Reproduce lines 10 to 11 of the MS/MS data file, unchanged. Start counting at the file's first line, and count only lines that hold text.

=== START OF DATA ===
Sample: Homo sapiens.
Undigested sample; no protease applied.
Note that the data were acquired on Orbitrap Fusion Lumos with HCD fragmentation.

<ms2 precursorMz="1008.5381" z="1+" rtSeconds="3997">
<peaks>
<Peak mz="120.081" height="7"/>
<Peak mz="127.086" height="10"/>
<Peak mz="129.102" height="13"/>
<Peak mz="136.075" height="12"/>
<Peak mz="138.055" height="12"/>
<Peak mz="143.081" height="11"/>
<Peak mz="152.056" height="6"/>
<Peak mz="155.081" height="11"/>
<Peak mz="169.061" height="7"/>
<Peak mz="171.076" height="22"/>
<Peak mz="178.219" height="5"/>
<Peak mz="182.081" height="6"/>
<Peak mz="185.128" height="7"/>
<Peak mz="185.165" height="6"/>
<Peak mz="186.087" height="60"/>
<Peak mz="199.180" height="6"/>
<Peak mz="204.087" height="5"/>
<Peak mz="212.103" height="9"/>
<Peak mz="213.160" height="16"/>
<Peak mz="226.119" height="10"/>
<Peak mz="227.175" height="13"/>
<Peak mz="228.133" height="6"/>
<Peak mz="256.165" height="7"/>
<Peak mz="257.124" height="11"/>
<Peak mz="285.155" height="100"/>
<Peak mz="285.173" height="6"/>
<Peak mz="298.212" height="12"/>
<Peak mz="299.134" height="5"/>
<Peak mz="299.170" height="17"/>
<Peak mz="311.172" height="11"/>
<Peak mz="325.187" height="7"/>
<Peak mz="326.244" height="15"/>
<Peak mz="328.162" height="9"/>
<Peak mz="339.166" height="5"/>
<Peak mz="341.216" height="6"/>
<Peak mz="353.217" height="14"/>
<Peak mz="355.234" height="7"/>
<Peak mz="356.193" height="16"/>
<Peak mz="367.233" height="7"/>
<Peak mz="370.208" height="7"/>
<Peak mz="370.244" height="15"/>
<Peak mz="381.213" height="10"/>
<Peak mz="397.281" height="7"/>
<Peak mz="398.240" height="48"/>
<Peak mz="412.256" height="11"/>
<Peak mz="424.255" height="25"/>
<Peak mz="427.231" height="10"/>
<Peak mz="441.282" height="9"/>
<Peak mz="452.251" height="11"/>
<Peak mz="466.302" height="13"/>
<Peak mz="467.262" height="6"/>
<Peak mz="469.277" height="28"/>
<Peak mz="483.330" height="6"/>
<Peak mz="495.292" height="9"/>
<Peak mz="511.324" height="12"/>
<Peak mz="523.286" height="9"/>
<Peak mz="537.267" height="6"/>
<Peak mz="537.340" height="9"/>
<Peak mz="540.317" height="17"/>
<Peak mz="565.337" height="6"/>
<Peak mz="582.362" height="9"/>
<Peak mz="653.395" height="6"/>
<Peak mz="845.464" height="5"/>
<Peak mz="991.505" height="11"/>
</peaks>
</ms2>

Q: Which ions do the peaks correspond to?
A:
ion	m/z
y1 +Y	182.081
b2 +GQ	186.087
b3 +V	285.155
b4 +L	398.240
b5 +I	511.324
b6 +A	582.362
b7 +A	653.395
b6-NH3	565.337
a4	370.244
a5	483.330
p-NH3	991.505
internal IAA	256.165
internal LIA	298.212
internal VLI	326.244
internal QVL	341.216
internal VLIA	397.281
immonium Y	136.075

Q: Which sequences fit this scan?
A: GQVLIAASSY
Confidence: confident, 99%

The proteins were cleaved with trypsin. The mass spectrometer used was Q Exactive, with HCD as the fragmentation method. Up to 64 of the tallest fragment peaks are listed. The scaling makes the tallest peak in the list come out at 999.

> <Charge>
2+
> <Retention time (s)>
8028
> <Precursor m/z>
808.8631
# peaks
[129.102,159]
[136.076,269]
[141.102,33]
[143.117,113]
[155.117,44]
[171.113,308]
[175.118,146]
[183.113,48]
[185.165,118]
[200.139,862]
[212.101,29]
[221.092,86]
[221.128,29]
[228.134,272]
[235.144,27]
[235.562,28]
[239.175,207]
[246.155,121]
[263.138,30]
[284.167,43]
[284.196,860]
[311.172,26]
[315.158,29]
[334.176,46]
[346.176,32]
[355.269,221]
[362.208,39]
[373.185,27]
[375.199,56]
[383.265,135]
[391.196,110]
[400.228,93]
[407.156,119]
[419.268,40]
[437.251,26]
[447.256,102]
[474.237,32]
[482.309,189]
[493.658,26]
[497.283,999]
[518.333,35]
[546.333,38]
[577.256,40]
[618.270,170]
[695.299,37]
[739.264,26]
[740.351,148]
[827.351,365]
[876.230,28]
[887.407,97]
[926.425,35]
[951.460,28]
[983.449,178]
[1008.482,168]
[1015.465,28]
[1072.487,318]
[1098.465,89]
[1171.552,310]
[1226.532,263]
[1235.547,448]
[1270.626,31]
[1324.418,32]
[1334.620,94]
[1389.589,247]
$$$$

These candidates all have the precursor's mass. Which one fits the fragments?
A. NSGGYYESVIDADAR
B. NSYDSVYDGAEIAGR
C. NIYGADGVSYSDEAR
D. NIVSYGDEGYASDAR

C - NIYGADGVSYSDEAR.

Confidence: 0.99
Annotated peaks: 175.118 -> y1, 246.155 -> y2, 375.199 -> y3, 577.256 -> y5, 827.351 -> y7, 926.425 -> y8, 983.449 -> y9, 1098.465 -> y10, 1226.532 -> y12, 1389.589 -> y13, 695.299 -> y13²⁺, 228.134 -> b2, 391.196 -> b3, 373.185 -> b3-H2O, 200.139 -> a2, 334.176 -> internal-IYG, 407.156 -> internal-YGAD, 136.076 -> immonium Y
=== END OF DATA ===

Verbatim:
<Peak mz="138.055" height="12"/>
<Peak mz="143.081" height="11"/>